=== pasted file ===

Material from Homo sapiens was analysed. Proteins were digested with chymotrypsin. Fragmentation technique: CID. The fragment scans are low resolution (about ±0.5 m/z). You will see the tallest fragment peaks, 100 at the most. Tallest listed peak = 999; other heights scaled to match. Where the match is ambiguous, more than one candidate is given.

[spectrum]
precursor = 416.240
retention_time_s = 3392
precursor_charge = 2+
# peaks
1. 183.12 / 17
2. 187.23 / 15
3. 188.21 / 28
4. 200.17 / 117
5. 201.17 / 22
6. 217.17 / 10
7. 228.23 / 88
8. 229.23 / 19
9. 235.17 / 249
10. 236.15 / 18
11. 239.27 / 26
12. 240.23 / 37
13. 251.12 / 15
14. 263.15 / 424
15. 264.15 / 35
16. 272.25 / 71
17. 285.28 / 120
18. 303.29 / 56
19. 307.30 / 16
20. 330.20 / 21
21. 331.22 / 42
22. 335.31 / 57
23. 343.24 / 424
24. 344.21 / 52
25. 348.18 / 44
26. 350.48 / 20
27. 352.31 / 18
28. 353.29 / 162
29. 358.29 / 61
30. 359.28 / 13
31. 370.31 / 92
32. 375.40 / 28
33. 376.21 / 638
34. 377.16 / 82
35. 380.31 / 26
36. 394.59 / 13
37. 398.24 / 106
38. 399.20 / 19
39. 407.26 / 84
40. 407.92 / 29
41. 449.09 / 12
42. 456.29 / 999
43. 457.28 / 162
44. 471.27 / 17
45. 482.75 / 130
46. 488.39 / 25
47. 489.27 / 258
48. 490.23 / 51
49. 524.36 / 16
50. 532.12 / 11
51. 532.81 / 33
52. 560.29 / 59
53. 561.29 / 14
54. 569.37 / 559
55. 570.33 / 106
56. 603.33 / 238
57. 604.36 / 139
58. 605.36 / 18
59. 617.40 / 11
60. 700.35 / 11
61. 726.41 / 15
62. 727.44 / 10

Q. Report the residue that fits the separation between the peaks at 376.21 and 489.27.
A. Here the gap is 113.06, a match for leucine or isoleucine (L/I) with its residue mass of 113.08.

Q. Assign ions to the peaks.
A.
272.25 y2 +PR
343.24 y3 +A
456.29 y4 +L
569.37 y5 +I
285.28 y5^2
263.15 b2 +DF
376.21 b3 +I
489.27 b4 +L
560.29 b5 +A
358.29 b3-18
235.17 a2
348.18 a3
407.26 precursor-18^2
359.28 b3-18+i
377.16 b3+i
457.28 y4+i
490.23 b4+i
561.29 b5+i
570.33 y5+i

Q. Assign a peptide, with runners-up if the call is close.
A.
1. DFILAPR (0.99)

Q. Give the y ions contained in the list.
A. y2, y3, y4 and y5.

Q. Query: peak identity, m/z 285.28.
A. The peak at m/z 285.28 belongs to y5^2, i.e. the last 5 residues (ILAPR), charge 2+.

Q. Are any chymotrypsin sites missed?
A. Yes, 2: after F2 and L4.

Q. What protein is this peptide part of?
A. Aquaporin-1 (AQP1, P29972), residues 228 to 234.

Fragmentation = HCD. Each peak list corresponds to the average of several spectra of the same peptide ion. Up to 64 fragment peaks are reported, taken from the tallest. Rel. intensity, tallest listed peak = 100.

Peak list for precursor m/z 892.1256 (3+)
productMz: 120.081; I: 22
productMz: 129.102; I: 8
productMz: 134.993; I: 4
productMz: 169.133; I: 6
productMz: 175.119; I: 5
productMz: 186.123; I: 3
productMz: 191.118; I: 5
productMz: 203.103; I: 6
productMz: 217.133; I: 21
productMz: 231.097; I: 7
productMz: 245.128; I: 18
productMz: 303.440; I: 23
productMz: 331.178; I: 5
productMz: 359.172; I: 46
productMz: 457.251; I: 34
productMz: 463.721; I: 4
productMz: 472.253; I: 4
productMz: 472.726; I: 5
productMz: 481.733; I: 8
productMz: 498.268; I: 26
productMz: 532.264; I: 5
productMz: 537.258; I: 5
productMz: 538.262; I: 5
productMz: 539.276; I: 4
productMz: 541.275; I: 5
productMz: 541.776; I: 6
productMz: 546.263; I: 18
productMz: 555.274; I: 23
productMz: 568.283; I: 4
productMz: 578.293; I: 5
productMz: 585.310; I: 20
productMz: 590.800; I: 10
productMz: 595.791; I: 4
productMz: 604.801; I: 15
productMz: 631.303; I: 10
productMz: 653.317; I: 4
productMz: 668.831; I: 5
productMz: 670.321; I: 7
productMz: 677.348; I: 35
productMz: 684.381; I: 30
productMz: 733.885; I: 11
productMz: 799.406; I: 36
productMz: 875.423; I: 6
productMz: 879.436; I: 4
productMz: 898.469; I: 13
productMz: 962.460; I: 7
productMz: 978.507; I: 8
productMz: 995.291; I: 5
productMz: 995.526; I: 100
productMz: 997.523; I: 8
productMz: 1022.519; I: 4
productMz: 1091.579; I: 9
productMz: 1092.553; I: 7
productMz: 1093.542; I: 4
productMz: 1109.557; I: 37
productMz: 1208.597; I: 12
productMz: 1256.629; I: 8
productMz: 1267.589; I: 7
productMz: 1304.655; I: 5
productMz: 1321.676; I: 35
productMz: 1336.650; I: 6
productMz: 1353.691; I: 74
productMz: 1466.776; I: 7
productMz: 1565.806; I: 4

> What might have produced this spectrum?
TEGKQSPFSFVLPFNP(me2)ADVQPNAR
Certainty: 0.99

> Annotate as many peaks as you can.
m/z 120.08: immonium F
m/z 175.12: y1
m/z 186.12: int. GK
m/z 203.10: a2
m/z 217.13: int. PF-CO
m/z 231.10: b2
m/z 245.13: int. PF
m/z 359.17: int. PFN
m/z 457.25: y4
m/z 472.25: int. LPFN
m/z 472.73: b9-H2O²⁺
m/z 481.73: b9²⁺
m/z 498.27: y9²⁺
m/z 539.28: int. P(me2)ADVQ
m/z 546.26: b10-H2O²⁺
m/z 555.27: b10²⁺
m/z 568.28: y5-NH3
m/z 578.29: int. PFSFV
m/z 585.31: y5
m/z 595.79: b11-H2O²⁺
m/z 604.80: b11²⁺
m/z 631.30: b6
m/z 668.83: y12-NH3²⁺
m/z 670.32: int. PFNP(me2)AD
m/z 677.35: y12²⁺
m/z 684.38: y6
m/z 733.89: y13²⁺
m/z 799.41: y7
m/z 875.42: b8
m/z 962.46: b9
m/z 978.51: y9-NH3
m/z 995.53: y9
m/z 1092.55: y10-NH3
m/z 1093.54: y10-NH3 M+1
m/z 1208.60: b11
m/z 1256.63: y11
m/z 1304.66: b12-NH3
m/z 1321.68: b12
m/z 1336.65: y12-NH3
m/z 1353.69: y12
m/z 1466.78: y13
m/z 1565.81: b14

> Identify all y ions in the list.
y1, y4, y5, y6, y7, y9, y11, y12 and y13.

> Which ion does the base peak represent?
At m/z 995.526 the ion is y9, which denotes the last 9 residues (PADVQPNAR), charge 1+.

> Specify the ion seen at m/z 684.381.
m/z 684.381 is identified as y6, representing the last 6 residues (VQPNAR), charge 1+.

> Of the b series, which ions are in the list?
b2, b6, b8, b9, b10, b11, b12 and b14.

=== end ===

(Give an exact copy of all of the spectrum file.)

Material from Homo sapiens was analysed. Proteins were digested with chymotrypsin. Fragmentation technique: CID. The fragment scans are low resolution (about ±0.5 m/z). You will see the tallest fragment peaks, 100 at the most. Tallest listed peak = 999; other heights scaled to match. Where the match is ambiguous, more than one candidate is given.

[spectrum]
precursor = 416.240
retention_time_s = 3392
precursor_charge = 2+
# peaks
1. 183.12 / 17
2. 187.23 / 15
3. 188.21 / 28
4. 200.17 / 117
5. 201.17 / 22
6. 217.17 / 10
7. 228.23 / 88
8. 229.23 / 19
9. 235.17 / 249
10. 236.15 / 18
11. 239.27 / 26
12. 240.23 / 37
13. 251.12 / 15
14. 263.15 / 424
15. 264.15 / 35
16. 272.25 / 71
17. 285.28 / 120
18. 303.29 / 56
19. 307.30 / 16
20. 330.20 / 21
21. 331.22 / 42
22. 335.31 / 57
23. 343.24 / 424
24. 344.21 / 52
25. 348.18 / 44
26. 350.48 / 20
27. 352.31 / 18
28. 353.29 / 162
29. 358.29 / 61
30. 359.28 / 13
31. 370.31 / 92
32. 375.40 / 28
33. 376.21 / 638
34. 377.16 / 82
35. 380.31 / 26
36. 394.59 / 13
37. 398.24 / 106
38. 399.20 / 19
39. 407.26 / 84
40. 407.92 / 29
41. 449.09 / 12
42. 456.29 / 999
43. 457.28 / 162
44. 471.27 / 17
45. 482.75 / 130
46. 488.39 / 25
47. 489.27 / 258
48. 490.23 / 51
49. 524.36 / 16
50. 532.12 / 11
51. 532.81 / 33
52. 560.29 / 59
53. 561.29 / 14
54. 569.37 / 559
55. 570.33 / 106
56. 603.33 / 238
57. 604.36 / 139
58. 605.36 / 18
59. 617.40 / 11
60. 700.35 / 11
61. 726.41 / 15
62. 727.44 / 10

Q. Report the residue that fits the separation between the peaks at 376.21 and 489.27.
A. Here the gap is 113.06, a match for leucine or isoleucine (L/I) with its residue mass of 113.08.

Q. Assign ions to the peaks.
A.
272.25 y2 +PR
343.24 y3 +A
456.29 y4 +L
569.37 y5 +I
285.28 y5^2
263.15 b2 +DF
376.21 b3 +I
489.27 b4 +L
560.29 b5 +A
358.29 b3-18
235.17 a2
348.18 a3
407.26 precursor-18^2
359.28 b3-18+i
377.16 b3+i
457.28 y4+i
490.23 b4+i
561.29 b5+i
570.33 y5+i

Q. Assign a peptide, with runners-up if the call is close.
A.
1. DFILAPR (0.99)

Q. Give the y ions contained in the list.
A. y2, y3, y4 and y5.

Q. Query: peak identity, m/z 285.28.
A. The peak at m/z 285.28 belongs to y5^2, i.e. the last 5 residues (ILAPR), charge 2+.

Q. Are any chymotrypsin sites missed?
A. Yes, 2: after F2 and L4.

Q. What protein is this peptide part of?
A. Aquaporin-1 (AQP1, P29972), residues 228 to 234.

Fragmentation = HCD. Each peak list corresponds to the average of several spectra of the same peptide ion. Up to 64 fragment peaks are reported, taken from the tallest. Rel. intensity, tallest listed peak = 100.

Peak list for precursor m/z 892.1256 (3+)
productMz: 120.081; I: 22
productMz: 129.102; I: 8
productMz: 134.993; I: 4
productMz: 169.133; I: 6
productMz: 175.119; I: 5
productMz: 186.123; I: 3
productMz: 191.118; I: 5
productMz: 203.103; I: 6
productMz: 217.133; I: 21
productMz: 231.097; I: 7
productMz: 245.128; I: 18
productMz: 303.440; I: 23
productMz: 331.178; I: 5
productMz: 359.172; I: 46
productMz: 457.251; I: 34
productMz: 463.721; I: 4
productMz: 472.253; I: 4
productMz: 472.726; I: 5
productMz: 481.733; I: 8
productMz: 498.268; I: 26
productMz: 532.264; I: 5
productMz: 537.258; I: 5
productMz: 538.262; I: 5
productMz: 539.276; I: 4
productMz: 541.275; I: 5
productMz: 541.776; I: 6
productMz: 546.263; I: 18
productMz: 555.274; I: 23
productMz: 568.283; I: 4
productMz: 578.293; I: 5
productMz: 585.310; I: 20
productMz: 590.800; I: 10
productMz: 595.791; I: 4
productMz: 604.801; I: 15
productMz: 631.303; I: 10
productMz: 653.317; I: 4
productMz: 668.831; I: 5
productMz: 670.321; I: 7
productMz: 677.348; I: 35
productMz: 684.381; I: 30
productMz: 733.885; I: 11
productMz: 799.406; I: 36
productMz: 875.423; I: 6
productMz: 879.436; I: 4
productMz: 898.469; I: 13
productMz: 962.460; I: 7
productMz: 978.507; I: 8
productMz: 995.291; I: 5
productMz: 995.526; I: 100
productMz: 997.523; I: 8
productMz: 1022.519; I: 4
productMz: 1091.579; I: 9
productMz: 1092.553; I: 7
productMz: 1093.542; I: 4
productMz: 1109.557; I: 37
productMz: 1208.597; I: 12
productMz: 1256.629; I: 8
productMz: 1267.589; I: 7
productMz: 1304.655; I: 5
productMz: 1321.676; I: 35
productMz: 1336.650; I: 6
productMz: 1353.691; I: 74
productMz: 1466.776; I: 7
productMz: 1565.806; I: 4

> What might have produced this spectrum?
TEGKQSPFSFVLPFNP(me2)ADVQPNAR
Certainty: 0.99

> Annotate as many peaks as you can.
m/z 120.08: immonium F
m/z 175.12: y1
m/z 186.12: int. GK
m/z 203.10: a2
m/z 217.13: int. PF-CO
m/z 231.10: b2
m/z 245.13: int. PF
m/z 359.17: int. PFN
m/z 457.25: y4
m/z 472.25: int. LPFN
m/z 472.73: b9-H2O²⁺
m/z 481.73: b9²⁺
m/z 498.27: y9²⁺
m/z 539.28: int. P(me2)ADVQ
m/z 546.26: b10-H2O²⁺
m/z 555.27: b10²⁺
m/z 568.28: y5-NH3
m/z 578.29: int. PFSFV
m/z 585.31: y5
m/z 595.79: b11-H2O²⁺
m/z 604.80: b11²⁺
m/z 631.30: b6
m/z 668.83: y12-NH3²⁺
m/z 670.32: int. PFNP(me2)AD
m/z 677.35: y12²⁺
m/z 684.38: y6
m/z 733.89: y13²⁺
m/z 799.41: y7
m/z 875.42: b8
m/z 962.46: b9
m/z 978.51: y9-NH3
m/z 995.53: y9
m/z 1092.55: y10-NH3
m/z 1093.54: y10-NH3 M+1
m/z 1208.60: b11
m/z 1256.63: y11
m/z 1304.66: b12-NH3
m/z 1321.68: b12
m/z 1336.65: y12-NH3
m/z 1353.69: y12
m/z 1466.78: y13
m/z 1565.81: b14

> Identify all y ions in the list.
y1, y4, y5, y6, y7, y9, y11, y12 and y13.

> Which ion does the base peak represent?
At m/z 995.526 the ion is y9, which denotes the last 9 residues (PADVQPNAR), charge 1+.

> Specify the ion seen at m/z 684.381.
m/z 684.381 is identified as y6, representing the last 6 residues (VQPNAR), charge 1+.

> Of the b series, which ions are in the list?
b2, b6, b8, b9, b10, b11, b12 and b14.